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Case report

Resection and Reconstruction of Suprahepatic IVC and Right Atrium for Invasive Intrahepatic Cholangiocarcinoma


Surgical resection of intrahepatic cholangiocarcinoma with major vascular and atrial invasion is described in this case report using cardiopulmonary bypass followed by complex vascular reconstruction.


Cholangiocarcinoma is a primary hepatic tumor that arises from the biliary ductal epithelium.  Early symptoms are uncommon unless it occurs at or distal to the hepatic duct bifurcation, so many patients present with large, often unresectable tumors.  Here we report the case of an intrahepatic cholangiocarcinoma invading the suprahepatic inferior vena cava (IVC) and right atrium, along with our surgical approach and technique for reconstruction.

Case Presentation

A 47 year-old woman was incidentally found to have a liver mass during workup for an asymptomatic umbilical hernia.  Computed tomography of the abdomen and pelvis demonstrated a non-enhancing 3 cm mass in the left aspect of the caudate lobe of the liver.  This mass was adjacent to the inferior vena cava and appeared to invade the left hepatic vein and extend superiorly to the right atrium.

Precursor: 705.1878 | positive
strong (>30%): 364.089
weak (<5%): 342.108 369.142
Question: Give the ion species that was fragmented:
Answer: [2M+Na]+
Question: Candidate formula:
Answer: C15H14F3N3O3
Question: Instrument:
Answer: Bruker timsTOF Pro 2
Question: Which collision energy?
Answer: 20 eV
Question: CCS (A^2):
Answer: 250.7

The patient was referred for surgical resection.  The operation was performed with a team of hepatobiliary and cardiothoracic surgeons.  First, abdominal exploration was done through a bilateral subcostal incision with midline extension. Upon palpation, the tumor invaded the suprahepatic IVC, the surrounding diaphragm, and extended into the right atrium. A left hepatectomy, including caudate lobe resection, starting with parenchymal transection was performed, leaving only the left and middle hepatic veins attached to the IVC.  Next, a median sternotomy was performed, the cava were snared, the liver vascular inflow was controlled with a vascular clamp.  The patient was placed on cardiopulmonary bypass with the inferior vena cava cannula inserted distal to the hepatic veins, the superior cava cannulated through the right atrial appendage, and the arterial cannula in the ascending aorta.  The cava was then opened 1 cm caudal to the entrance of the left hepatic vein.  The tumor was palpated superiorly past the atriocaval junction.  The inferior portion of the right atrium was resected 2 mm below the coronary sinus.  The entire en bloc specimen was then removed from the operative field, which included the left lobe and caudate lobe of the liver, IVC, diaphragm, and right atrium (Figure 1).

The atriocaval junction was then reconstructed using 34 mm Hemashield tube graft (Boston Scientific, Natick, MA) (Figure 2).

The inferior part of the graft was tailored to the preserved back wall and distal inferior vena cava just above the cannula.  When this was completed, the patient was easily weaned from bypass and decannulated.  The diaphragm was then reconstructed using Gore-Tex mesh (Gore, Tempe, AZ).